OS X Lion Sandboxing Is A Killjoy Destined To Ruin Our Mac Experience

By

appsandboxing

Mac OS X developers have been given a few extra months to accept the Mac App Store app sandboxing requirements… or to forget about selling their apps through Apple’s store altogether.

Originally, the deadline was November 1st, but Apple has since uncharacteristically extended the deadline to March 1, 2012. After that, all apps sold in the Mac App Store must use Mac OS X Lion’s new sandboxing framework. That framework is another thing Lion had adopted from iOS and is meant to increase security on the Mac.

With the deadline extended, developers now have about four months to decide on whether they will support sandboxing in their apps. The problem? If they do, some apps will become just shadows of their former selves.

Although many developers have already prepared for the deadline this month, I’ve spoken to many others who either still weren’t ready or just didn’t like the concept at all. Some developers see the imposition of sandboxing as something that will limit or severely reduce the functionality of their apps. In addition, sandboxing means customers might suddenly discover some of their apps’ favorite features just stop working come March 1st.

It seems clear Apple is trying to fundamentally change the way developers write software for the Mac, and the extended deadline means a lot of developers are fighting the change. It’s easy to understand why. There was already a trade-off between the need for an app to be secure and developers’ need to be free to write the software they wanted, and Apple is making the trade even tighter than it was before.

What Is App Sandboxing?

Sandboxing apps isn’t new. In fact, it’s required for all apps running under iOS on the iPhone, iPod touch and iPad. What ‘sandboxing’ means is that an app runs partitioned off from the operating system and the other apps running on the same device. When apps are sandboxed, they cannot mess up other apps or the operating system running on that device. In other words, if something goes wrong with an app, then it can only ruin its own sandbox. It can’t bring the whole system crashing to a halt along with it.

In addition, sandboxing has great benefits when it comes to protecting a system from being compromised by malware, in that the only damage malware can do to a running program has to happen within the confines of the sandbox.

But that security comes with a price. Any app running in a sandbox can’t access OS X’s entire file system, communicate with other apps and so on. On the Mac especially, where the app ecosystem has been allowed to flourish for a decade without having to worry about sandboxing, that means features many users take for granted will have to be abandoned in order to comply with Apple’s Mac App Store rules. Here are some examples:

BBEdit and TextWrangler

BBEdit and TextWrangler from Bare Bones Software, Inc. are apps that offer different features depending on where you buy them. If you buy directly from Bare Bones Software, Inc. you’ll have the full-featured BBedit or TextWrangler we all know and love. If you buy them from the Mac App Store, you lose functionality. Here’s how Bare Bones describes the changes:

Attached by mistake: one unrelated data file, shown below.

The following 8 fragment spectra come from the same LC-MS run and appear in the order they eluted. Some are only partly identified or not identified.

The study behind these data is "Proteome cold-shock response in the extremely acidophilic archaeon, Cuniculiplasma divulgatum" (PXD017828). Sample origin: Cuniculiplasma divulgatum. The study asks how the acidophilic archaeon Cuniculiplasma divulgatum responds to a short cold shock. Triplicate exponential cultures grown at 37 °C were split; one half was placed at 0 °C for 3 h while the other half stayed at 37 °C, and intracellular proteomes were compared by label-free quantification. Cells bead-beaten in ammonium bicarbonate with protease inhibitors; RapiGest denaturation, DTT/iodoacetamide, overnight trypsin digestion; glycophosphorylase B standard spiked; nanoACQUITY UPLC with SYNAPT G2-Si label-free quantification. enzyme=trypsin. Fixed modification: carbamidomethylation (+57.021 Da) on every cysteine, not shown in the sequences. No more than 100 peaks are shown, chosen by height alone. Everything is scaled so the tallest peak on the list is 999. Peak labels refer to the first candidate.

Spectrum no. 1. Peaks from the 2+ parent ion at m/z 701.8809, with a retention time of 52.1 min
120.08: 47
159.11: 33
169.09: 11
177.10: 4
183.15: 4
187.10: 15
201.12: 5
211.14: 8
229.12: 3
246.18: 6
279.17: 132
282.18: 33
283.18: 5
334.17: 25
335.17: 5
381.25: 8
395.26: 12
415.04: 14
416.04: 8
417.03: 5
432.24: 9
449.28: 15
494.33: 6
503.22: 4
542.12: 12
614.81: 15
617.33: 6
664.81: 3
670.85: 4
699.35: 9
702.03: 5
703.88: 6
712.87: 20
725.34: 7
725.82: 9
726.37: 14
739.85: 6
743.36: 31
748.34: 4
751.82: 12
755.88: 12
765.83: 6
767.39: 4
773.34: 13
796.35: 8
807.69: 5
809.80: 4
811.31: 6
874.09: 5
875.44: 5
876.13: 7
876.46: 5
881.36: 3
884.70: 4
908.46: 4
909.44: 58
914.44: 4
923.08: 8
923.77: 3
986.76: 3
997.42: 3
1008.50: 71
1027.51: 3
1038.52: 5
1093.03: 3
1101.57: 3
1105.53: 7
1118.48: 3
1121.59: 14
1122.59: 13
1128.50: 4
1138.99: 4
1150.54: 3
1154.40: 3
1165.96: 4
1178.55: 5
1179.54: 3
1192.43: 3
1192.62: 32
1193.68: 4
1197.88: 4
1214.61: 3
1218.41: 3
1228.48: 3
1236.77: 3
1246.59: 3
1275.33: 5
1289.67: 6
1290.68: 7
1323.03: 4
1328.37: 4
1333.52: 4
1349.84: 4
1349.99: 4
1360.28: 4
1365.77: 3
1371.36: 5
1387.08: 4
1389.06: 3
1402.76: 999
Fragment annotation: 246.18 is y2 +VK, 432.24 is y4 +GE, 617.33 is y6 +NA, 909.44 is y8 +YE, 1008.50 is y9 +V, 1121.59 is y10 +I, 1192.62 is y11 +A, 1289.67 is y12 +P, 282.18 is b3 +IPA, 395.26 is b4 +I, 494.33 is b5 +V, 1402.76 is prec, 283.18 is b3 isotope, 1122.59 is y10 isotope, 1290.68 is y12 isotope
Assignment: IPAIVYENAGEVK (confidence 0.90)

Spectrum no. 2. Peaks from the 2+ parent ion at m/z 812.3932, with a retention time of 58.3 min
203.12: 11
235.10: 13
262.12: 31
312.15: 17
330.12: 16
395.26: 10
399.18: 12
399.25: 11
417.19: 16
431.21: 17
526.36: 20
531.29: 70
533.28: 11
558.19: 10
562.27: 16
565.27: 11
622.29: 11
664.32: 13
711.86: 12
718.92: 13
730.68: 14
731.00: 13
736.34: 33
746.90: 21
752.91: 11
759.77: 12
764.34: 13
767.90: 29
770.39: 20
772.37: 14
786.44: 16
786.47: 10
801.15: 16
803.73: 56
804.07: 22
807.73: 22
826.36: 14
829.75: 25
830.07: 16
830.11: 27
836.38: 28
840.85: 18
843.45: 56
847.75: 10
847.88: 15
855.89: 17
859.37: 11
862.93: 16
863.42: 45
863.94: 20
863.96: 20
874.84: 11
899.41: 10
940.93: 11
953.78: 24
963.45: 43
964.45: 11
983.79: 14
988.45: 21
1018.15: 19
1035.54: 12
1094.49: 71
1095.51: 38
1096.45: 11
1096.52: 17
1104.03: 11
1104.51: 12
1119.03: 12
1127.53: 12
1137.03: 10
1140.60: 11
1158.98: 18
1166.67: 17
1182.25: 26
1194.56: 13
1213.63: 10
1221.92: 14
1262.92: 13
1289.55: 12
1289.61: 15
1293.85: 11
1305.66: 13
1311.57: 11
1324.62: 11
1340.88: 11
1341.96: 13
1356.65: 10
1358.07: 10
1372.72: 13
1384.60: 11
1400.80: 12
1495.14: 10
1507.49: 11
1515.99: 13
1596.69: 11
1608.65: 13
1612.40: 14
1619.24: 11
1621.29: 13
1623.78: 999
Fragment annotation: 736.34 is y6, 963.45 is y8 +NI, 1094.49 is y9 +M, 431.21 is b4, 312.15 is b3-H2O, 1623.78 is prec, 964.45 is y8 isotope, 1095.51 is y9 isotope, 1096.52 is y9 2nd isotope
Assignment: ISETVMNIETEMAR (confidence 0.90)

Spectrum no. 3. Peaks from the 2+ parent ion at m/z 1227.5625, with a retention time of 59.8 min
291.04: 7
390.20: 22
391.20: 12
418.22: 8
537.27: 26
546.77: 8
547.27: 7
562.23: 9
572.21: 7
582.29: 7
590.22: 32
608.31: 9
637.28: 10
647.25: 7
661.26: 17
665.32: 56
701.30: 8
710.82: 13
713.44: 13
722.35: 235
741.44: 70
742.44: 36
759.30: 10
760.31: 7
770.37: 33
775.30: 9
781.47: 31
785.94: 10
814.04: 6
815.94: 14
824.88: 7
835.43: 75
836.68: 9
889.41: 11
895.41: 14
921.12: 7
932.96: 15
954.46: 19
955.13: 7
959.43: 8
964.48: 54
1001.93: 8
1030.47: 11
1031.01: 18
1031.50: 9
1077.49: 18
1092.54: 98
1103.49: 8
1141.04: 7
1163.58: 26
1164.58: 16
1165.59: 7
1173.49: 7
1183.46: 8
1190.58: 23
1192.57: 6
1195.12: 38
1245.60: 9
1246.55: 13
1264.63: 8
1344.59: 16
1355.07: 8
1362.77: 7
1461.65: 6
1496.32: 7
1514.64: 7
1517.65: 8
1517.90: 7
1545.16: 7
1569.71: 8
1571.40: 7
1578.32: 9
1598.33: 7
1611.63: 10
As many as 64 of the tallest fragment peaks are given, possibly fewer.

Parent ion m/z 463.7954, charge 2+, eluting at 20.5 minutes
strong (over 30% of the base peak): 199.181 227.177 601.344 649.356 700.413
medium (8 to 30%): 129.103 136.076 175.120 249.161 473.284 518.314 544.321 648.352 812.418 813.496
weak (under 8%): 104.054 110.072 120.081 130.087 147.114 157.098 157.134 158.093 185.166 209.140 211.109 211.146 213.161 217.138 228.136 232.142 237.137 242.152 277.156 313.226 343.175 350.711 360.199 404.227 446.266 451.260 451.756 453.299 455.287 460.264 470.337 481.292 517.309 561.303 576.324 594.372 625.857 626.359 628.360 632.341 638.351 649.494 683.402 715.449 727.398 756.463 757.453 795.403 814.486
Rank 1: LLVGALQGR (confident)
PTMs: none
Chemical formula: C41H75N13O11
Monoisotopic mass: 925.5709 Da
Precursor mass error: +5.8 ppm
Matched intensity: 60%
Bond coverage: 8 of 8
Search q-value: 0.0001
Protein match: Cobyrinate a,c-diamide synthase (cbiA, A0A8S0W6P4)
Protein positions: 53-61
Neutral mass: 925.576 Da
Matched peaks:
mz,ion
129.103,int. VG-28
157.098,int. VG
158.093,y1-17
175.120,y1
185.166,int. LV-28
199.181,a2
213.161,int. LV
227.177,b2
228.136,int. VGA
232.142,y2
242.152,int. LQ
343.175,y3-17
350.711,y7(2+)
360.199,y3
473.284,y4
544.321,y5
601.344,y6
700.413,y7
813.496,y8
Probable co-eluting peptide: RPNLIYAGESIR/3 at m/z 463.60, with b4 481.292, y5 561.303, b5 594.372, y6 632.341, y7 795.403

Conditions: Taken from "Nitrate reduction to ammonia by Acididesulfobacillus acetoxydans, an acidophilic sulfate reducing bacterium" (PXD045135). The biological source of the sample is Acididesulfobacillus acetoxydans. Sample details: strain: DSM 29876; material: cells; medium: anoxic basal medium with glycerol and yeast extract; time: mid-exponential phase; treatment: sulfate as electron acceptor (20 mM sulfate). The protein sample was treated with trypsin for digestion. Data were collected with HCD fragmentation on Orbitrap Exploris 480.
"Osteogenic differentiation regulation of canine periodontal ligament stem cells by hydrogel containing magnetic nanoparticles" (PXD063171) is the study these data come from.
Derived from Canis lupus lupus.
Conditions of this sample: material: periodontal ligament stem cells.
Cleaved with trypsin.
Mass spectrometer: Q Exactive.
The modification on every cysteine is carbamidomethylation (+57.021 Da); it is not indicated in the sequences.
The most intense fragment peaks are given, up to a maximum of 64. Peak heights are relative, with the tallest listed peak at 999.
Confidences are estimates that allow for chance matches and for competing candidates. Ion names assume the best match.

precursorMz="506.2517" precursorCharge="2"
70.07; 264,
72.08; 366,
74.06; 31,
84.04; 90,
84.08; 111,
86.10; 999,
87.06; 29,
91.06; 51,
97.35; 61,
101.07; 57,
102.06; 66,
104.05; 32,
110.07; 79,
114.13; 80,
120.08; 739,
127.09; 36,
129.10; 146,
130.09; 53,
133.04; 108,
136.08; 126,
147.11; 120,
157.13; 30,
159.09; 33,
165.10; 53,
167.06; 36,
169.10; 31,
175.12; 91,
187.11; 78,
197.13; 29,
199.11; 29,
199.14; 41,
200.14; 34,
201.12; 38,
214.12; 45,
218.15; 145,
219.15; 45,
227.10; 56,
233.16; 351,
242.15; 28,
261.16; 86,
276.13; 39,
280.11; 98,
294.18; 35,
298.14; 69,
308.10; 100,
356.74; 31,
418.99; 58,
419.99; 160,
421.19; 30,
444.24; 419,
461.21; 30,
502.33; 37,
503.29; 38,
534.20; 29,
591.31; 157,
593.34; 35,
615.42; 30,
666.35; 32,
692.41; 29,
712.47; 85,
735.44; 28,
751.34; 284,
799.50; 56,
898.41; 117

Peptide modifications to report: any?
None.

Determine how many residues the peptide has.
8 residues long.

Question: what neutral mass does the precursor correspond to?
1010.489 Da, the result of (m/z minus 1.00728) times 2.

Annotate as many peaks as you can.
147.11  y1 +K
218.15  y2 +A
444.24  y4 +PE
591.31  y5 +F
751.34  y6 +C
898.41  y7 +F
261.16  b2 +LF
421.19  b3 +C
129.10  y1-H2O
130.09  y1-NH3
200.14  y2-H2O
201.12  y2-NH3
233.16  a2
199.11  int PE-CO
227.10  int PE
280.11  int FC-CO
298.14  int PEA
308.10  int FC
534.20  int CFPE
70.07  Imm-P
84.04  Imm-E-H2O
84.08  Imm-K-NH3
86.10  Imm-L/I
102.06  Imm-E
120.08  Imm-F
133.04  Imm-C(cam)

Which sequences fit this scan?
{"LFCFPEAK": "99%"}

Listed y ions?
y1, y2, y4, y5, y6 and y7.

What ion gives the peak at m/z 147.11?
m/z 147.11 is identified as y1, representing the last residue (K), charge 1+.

Are there any differences between the Mac App Store versions of your software and the versions available directly from your web site?

In BBEdit and TextWrangler, authenticated saves (the ability to save changes to files that you do not own) and the command-line tools are not available in the Mac App Store versions, in order to comply with Apple’s submission guidelines.

Authenticated saves are not possible in versions of BBEdit or TextWrangler obtained from the Mac App Store. If you desire this capability, please purchase BBEdit directly from us or download TextWrangler directly from us.

If you have already purchased BBEdit from the Mac App store and need support for authenticated saves, please contact our customer service department for assistance. We will require proof of purchase from the Mac App Store in order to assist you; if you include that information when you write us, doing so will speed the process.

Command-line tools: Any customer who has purchased BBEdit or TextWrangler from the Mac App Store may use the following packages [downloaded from Bare Bones Software website] to install the command-line tools on their system. (These packages are only for use with the Mac App Store versions of BBEdit or TextWrangler, and are not suitable for use otherwise.)

BBEdit customers buying from the Mac App Store won't get the full BBEdit experience like they would if they bought directly from Bare Bones Software, Inc.

The authenticated saves issue might be a big deal for power users who use BBEdit for a range of high level support or development issues on Macs. Personally, I could not use the Mac App Store version of BBEdit for this very reason, since I often find myself editing many different files on my Macs (see this report). I also find the command-line tools useful, and although you can get them for the sandboxed versions of BBEdit, it is a lot easier just to get them when you buy and download BBEdit from Bare Bones Software directly.